• @Jontia the elections are unlikely to change the minds of MPs, unless they are wildly not what is predicted. The Conservatives expected to lose lots of seats in the locals, over Brexit – Caleth May 23 at 10:23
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    Your headline statement is, of course, true, but I really don't think it's the explanation. For example, at pre-referendum local elections, many people voted for UKIP councillors, even though local councils have nothing to do with Brexit. They also voted in If they were prepared to vote for local councillors who can't do anything about Brexit, why wouldn't they also vote for MEPs who can't do anything about Brexit? And the UK elected 24 UKIP MEPs in 2014. Why do you propose that things are different today? – David Richerby May 23 at 16:55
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Wanting a "hard no-deal" Brexit does not imply voting for either UKIP or Brexit, nor does voting for U/B imply wanting no-deal. There will be people who vote U/B to protest that Brexit didn't occur in March, but don't want no-deal.

We simply don't know what kind of Brexit the 17M Leave voters wanted in 2016, because that wasn't the question asked.

Farage and Rees-Mogg will likely continue to claim that there are 17M people who want a no-deal Brexit, no matter what happens in the polls today.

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    +1, but this is I fear accurate rather than realistic. Without doubt a vote for U/B will be presented by Farage and the Conservative ERG as a vote for no-deal. No deal is after all the only Policy The Brexit Party (Note, not actually a party) has. – Jontia May 23 at 11:45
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    @Jontia But this was not made clear at the time of the referendum. Indeed Farage used to eulogise the Norway and Swiss models, and talked about how easy it would be to make a deal. There has undoubtedly been a moving of the goalposts. Had the Government opted for no-deal, Farage may well have claimed it was insufficient and that they should deport all the Europeans too. As he cannot personally take power, there is no reason why he should ever accept anything. His is the morality of the harlot, power without responsibility. – WS2 May 23 at 15:03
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    @WS2 more likely had the Government opted for no deal Farage would have claimed any economic hardship was caused by that choice, not his preferred solution of <blank> which would have <blank> and <blank>. Feel free to fill in the blanks yourself. – Jontia May 23 at 15:09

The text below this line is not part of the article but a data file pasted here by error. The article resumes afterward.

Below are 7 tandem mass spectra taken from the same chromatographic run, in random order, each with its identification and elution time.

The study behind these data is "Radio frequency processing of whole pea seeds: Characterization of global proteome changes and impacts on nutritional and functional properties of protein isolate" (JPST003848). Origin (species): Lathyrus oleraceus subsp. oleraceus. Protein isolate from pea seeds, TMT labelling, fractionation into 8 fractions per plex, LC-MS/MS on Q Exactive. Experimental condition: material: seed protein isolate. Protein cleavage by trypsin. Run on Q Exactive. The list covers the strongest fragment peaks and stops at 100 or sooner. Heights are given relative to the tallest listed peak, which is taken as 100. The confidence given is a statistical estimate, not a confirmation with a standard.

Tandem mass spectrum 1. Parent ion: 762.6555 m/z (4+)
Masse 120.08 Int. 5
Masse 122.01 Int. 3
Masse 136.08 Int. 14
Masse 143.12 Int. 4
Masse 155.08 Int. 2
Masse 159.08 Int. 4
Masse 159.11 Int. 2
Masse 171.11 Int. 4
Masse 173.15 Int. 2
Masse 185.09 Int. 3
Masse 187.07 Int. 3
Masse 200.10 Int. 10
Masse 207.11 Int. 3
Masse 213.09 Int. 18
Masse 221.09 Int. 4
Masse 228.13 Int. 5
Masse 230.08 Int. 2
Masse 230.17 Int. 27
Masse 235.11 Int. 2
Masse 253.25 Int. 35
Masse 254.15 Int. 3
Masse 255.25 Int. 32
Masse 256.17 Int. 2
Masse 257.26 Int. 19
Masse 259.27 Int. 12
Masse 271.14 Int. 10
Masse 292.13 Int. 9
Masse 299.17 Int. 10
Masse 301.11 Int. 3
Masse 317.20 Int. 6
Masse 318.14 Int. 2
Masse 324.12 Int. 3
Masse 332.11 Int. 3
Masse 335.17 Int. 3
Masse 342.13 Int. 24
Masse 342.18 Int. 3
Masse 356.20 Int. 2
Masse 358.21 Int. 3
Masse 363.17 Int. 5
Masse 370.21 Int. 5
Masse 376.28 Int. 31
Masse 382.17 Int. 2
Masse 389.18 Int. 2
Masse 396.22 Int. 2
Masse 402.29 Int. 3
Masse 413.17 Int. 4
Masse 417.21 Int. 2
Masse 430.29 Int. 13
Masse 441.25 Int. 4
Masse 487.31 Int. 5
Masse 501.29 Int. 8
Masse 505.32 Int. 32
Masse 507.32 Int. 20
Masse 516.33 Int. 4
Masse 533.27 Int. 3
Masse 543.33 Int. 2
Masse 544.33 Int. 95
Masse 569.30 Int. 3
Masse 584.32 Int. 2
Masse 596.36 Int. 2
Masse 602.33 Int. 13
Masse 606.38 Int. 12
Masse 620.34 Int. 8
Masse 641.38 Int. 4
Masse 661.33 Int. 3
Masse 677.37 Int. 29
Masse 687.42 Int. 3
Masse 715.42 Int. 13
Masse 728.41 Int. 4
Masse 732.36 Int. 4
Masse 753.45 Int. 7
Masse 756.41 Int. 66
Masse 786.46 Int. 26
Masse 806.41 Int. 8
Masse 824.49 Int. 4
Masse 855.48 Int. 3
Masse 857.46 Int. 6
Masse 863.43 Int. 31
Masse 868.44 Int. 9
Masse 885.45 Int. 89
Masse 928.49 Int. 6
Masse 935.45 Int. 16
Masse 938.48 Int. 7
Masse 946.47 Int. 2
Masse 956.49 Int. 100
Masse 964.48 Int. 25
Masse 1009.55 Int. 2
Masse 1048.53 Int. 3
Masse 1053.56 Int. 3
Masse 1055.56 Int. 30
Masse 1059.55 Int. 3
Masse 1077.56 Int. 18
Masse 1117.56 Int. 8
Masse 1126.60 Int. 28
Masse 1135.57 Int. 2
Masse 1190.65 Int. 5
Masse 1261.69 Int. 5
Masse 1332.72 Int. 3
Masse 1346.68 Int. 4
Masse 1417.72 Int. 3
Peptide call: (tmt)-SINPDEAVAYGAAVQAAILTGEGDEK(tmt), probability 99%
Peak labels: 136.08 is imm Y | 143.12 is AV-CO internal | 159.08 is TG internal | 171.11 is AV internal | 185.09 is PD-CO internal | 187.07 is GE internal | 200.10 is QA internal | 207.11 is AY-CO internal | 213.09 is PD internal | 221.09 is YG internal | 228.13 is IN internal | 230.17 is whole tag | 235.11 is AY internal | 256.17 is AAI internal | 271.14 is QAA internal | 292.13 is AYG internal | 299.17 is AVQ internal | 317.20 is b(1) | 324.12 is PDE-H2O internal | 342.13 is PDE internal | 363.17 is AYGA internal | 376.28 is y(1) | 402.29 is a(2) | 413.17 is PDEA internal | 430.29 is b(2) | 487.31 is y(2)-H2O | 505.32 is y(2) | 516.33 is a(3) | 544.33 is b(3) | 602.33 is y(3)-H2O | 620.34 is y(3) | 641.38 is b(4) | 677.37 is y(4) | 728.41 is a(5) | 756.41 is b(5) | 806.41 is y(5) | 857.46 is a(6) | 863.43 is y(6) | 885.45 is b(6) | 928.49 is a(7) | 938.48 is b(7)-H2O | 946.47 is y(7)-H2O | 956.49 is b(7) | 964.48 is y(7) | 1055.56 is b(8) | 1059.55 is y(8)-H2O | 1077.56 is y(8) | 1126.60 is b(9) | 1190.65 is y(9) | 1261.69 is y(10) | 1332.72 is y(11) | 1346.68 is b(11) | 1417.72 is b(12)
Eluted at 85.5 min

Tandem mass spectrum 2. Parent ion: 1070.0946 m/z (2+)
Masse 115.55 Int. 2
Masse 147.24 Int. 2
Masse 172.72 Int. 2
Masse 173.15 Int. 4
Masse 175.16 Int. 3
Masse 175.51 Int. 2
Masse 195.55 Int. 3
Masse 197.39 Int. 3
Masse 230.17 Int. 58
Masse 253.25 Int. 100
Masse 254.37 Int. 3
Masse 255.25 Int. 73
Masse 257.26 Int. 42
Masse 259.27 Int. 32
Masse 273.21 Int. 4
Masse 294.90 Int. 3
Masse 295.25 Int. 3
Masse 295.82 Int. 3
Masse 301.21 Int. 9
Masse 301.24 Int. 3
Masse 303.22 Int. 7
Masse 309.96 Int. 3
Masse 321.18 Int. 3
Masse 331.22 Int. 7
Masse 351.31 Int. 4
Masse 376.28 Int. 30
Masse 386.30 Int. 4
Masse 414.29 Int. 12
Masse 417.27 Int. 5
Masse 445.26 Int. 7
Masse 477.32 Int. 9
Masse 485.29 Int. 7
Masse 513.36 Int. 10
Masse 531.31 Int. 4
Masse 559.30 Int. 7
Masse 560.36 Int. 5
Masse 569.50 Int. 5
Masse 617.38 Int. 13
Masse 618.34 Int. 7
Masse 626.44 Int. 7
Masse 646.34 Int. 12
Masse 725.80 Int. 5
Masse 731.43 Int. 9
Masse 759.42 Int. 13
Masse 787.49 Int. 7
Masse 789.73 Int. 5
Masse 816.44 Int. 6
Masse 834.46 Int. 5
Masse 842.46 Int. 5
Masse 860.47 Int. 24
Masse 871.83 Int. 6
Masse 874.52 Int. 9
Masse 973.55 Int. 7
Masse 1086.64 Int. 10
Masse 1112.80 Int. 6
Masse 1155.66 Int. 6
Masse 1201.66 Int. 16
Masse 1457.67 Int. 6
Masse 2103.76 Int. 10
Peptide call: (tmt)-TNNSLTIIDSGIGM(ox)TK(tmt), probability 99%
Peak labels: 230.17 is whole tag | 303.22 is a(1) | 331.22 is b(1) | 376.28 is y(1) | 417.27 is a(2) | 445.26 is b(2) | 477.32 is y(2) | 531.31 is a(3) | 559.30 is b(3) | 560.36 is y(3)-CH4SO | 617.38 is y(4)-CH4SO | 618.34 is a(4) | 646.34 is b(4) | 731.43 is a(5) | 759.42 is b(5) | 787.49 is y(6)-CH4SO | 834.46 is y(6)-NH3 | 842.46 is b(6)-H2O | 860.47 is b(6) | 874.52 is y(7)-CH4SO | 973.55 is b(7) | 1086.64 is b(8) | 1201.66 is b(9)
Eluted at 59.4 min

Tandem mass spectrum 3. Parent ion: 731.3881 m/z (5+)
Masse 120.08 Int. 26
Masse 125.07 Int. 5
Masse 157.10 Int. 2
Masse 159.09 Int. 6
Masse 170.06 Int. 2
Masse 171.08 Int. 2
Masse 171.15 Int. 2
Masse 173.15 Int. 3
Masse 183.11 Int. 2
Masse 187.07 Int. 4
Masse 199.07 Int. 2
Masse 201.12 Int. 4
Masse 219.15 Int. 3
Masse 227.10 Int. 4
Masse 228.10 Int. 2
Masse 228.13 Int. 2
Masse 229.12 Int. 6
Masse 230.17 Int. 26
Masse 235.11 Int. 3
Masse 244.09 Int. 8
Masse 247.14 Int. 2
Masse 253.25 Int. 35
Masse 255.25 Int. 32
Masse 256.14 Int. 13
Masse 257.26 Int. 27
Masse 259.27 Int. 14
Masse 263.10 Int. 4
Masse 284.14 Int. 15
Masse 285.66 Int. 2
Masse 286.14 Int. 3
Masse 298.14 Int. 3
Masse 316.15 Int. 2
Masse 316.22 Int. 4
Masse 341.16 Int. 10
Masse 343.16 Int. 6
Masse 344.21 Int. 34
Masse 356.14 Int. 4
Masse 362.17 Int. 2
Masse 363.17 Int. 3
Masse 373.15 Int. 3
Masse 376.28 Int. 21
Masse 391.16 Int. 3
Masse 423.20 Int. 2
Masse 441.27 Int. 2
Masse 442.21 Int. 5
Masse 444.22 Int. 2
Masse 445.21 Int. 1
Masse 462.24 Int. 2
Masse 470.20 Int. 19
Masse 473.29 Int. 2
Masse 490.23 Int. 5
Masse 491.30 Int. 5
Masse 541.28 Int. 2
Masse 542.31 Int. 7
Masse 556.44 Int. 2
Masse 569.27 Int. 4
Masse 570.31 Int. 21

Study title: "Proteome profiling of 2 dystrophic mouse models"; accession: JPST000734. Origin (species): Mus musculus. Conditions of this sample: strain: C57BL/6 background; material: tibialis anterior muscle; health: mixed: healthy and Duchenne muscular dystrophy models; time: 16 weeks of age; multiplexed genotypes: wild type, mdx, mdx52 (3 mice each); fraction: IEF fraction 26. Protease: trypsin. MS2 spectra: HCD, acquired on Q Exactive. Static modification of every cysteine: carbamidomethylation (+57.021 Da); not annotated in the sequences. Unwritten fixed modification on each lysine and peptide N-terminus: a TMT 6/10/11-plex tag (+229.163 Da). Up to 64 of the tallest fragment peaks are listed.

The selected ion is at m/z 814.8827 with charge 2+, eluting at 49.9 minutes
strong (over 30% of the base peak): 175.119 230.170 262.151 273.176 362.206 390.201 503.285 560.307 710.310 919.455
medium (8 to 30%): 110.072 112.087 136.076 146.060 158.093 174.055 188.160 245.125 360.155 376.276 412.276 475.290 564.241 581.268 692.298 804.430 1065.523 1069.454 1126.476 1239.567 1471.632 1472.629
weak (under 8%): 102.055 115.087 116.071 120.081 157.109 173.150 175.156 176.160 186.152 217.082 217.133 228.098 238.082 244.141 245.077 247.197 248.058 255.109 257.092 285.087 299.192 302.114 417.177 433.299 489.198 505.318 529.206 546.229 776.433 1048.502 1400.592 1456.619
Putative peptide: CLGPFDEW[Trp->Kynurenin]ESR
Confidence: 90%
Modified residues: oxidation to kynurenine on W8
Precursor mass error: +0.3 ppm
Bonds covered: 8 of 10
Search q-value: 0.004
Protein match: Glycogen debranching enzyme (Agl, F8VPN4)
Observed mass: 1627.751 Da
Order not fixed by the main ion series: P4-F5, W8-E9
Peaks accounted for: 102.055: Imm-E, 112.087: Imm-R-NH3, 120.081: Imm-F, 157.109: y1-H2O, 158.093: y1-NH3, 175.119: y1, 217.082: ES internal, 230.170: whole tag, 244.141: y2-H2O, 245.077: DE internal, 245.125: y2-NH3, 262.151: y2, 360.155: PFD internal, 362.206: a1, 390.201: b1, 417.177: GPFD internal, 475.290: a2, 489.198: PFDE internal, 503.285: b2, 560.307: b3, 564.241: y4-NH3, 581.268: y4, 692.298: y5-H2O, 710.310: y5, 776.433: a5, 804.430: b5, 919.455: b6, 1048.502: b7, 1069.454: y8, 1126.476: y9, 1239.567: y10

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    He does not appear to be motivated like other politicians. He could for example, following the referendum, have mellowed his position, and joined the Conservative party - and perhaps won political office. But that's not the way Farage works. It is difficult to predict what the denouement of his career will be - but I cannot think it will possibly be a happy one. He does have a very fundamental difficulty in getting along with anyone but himself. – WS2 May 23 at 15:12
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    @WS2 He's having his lifestyle funded to the tune of hundreds of thousands of pounds every year while claiming an MEP salary for never turning up. All for doing nothing but sabotaging our country and claiming to defend democracy. He's a despicable con man and has no need to become an MP and actually maybe have to do some real work. – Tim B May 24 at 7:47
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After the referendum of 2016, those who vote against the EU become Brexiters. But, the main question that arises is how do voters think about the EU now? The polls show a major change in favor of Remain. The breeze is by all accounts in the sails of campaigners hoping to keep Britain in the EU as, for the first time in the history of the Brexit impasse, they see indications of the open mindset moving to support them. Now, what UK Thinks puts Remain ahead, by 54 to 46, with for all intents and purposes each survey led in the previous year or so recording a little Remain lead. People think, If we leave, there will be huge uncertainty and an unbalance period of time which causes thousands of jobs will be lost. Our necessary needs will be undermined and ensuring trade deals with the rest of the world will take time to last. It’s our democratic right to change the decision so, we think we should stay.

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    Being a UK citizen and quite interested in politics, polls are somewhat interesting to me. I have never heard of 'What UK Thinks' before; not seen their reported by anyone. The pollster most newspapers seem to quote is the YouGov.co.uk. This gives a very different view to the one you have quoted. – simon at rcl May 25 at 16:45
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    In addition to what Simon said, this feels more like your personal opinion on why Brexit should be reversed than an actual answer to the question. You should edit this question to focus more on why the number of Brexit voters is declining, rather than why you believe that's a good thing. – F1Krazy May 25 at 22:02